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The Animation of Lists And the Archytan Transpositions

by Warren Burt
XI Records, New York, 2006
2 audio CDs. 63'29" and 64'48"
XI 130
Distributor’s website:

Reviewed by Stefaan Van Ryssen
Hogeschool Gent
Jan Delvinlaan 115, 9000 Gent, Belgium


Warren Burt has a history of exploring the very edges of what is technically possible with new and old instruments. He has been using the mechanical gates of the earliest generation of synthesizers as percussion instruments, thereby changing would-be electronic instruments into acoustical ones. He has travelled the most remote regions of what is possible with the human vocal apparatus and redefined the borders between digital and analogous. With a solid background in musical and organological analysis and an ongoing interest in psycho-acoustics, he seems to be able to take any established practice just one step further, creating fuzzy no-mans-lands where entirely new aesthetics can be created, enjoyed and used to reassess old ones.

For this double CD Burt has been using a set of tuning forks precisely tuned to a just intonation. One would wonder how a tuning fork could not be precisely tuned, but the expression 'just-intonation' refers to the actual frequencies the forks are tuned to and not the fact that they vibrate at one frequency only. Our traditional tuning forks fit in a system of 'tempered scales' where certain tones are slightly off from what they should be in a perfect, just-intonation scale. Under pythagorean assumptions, all notes in a scale should — I emphasize "should" because Pythagoras and his followers soon discovered that reality isn't as ideal is they hoped it to be — be ordered in a series of ratio's of integers: for the octave, 2/3 for the fifth, etc. However, if one moves through the scale and tries to find the ratio's necessary to construct all intervals in this way, the system runs into serious trouble. It gets even messier when you go beyond the octave or when you move from major to minor and more exotic scales. Numerous schemes have been proposed to solve these problems before Western music settled for the 'tempered' scale where one instrument is supposed to be able to perform any scale. The tempered scale, however, trades harmonic integrity for practical ease and loses a lot of aesthetic qualities in the deal. I apologise for this long digression, and you will certainly find a better explanation in any good book on harmony and the mathematical basis of music, but it is necessary to explain what the otherwise cryptical 'Architan Transpositions' refer to.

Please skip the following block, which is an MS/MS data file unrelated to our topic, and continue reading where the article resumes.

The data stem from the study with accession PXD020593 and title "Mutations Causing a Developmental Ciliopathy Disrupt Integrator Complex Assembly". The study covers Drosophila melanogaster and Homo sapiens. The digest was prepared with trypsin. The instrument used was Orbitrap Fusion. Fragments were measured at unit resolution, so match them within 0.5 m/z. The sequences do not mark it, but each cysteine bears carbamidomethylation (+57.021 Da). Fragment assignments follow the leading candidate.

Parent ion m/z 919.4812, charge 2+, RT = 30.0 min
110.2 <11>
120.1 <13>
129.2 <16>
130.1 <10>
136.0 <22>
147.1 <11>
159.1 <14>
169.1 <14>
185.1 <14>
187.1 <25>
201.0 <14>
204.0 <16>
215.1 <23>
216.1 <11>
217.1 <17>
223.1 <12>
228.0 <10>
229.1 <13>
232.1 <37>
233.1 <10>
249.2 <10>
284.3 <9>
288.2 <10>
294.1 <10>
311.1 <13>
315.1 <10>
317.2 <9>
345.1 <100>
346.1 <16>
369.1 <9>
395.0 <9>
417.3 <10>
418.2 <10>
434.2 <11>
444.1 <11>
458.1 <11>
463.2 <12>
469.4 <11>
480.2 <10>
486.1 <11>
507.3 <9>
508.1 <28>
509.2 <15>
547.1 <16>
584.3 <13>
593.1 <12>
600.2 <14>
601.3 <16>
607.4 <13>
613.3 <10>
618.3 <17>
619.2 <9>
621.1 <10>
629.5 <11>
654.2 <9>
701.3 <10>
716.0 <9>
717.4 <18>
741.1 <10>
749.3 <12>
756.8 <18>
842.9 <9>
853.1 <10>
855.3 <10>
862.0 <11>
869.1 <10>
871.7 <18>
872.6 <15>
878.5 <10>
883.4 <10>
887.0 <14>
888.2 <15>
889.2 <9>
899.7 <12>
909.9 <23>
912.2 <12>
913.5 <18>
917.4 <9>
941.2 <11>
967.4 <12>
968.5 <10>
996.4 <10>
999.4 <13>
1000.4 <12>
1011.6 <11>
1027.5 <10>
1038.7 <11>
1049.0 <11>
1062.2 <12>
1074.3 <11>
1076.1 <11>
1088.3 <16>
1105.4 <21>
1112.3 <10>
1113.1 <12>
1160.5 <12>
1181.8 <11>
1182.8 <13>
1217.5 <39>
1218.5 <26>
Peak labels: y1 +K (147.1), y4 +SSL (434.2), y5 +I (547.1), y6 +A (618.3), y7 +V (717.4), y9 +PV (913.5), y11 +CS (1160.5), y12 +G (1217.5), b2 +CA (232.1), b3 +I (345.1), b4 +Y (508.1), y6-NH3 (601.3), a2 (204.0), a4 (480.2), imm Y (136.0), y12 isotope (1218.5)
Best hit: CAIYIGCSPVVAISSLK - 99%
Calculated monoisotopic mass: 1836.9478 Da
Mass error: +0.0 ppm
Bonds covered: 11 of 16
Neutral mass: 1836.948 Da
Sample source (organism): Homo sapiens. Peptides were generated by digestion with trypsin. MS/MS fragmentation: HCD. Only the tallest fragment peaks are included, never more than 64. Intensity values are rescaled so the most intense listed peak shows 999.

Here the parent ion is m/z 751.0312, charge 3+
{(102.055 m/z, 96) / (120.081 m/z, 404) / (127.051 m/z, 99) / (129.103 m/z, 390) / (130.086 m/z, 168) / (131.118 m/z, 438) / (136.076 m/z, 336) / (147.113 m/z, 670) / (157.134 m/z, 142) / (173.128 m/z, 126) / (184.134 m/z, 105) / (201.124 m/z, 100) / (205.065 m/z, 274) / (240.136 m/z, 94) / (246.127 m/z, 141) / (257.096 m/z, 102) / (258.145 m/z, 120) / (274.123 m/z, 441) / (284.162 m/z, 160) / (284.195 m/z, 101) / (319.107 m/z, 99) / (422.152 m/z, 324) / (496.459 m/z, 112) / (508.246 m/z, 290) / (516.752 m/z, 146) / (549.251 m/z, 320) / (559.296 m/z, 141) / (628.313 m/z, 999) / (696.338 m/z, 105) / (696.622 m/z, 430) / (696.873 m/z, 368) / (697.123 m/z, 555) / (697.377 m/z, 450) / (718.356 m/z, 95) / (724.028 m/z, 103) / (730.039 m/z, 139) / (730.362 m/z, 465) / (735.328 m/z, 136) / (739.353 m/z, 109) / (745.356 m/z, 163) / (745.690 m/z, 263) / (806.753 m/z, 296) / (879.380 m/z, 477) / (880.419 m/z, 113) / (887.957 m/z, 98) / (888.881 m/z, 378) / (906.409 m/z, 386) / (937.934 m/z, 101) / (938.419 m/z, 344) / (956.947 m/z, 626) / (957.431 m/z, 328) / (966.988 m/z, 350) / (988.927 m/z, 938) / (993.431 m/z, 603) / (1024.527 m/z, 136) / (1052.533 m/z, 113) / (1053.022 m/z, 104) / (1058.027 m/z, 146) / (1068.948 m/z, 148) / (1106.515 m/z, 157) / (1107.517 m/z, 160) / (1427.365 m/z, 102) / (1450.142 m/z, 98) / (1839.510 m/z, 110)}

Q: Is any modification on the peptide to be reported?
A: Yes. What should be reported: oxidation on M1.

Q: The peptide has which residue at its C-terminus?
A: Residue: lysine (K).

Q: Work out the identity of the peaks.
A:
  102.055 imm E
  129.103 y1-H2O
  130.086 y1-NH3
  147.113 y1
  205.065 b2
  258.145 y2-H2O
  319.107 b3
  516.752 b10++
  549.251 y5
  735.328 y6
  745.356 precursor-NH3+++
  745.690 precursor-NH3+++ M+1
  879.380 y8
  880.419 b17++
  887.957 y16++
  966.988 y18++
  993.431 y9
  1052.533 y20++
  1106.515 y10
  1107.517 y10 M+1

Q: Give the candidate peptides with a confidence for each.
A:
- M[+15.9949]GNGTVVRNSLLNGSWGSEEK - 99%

In the first four pieces, Burt uses a series of sounds played on his tuning forks and manipulates that series to create a cycle of four equal-length variations. He digitally shifted the pitches of his series up and down and combined the manipulated recordings into highly intricate fabrics of very pure sounds. The sound of bass forks with a decay time of up to thirty seconds combine with the clear and crisp bell-like sounds of the treble ones. Their harmonics merge, melt, create unexpected chords and seem to play a game of their own. Nothing new-agey here, simply pure and almost pythagorean effectless music.

In the "Architan Transpositions", Burt does something similar with digitally retuned forks. The Greek mathematician Archytas of Tarentum proposed a variation on the pythagorean scale where a certain interval is taken to be 28/27. To our modern ears, this results in a weird scale, but using this interval to transpose the pitches of some of his forks, Burt succeeded in creating a combined virtual/real instrumentarium of 53 forks with harmonics that are more interesting than the ones in his first series of variations. The second cycle, called "And the Archytan Transpositions 1 to 4" has more colourful harmonies and at times even more drive because of the 'beating' interferences we hear between certain pitches. But don't expect anything like a drum 'n base record. The music is absolute. The harmony is most intriguing and yet unimaginably pleasing, but it takes a lot of effort to enjoy this record — or should we say, this perfect example of what 'research in music' could mean.



Updated 1st May 2007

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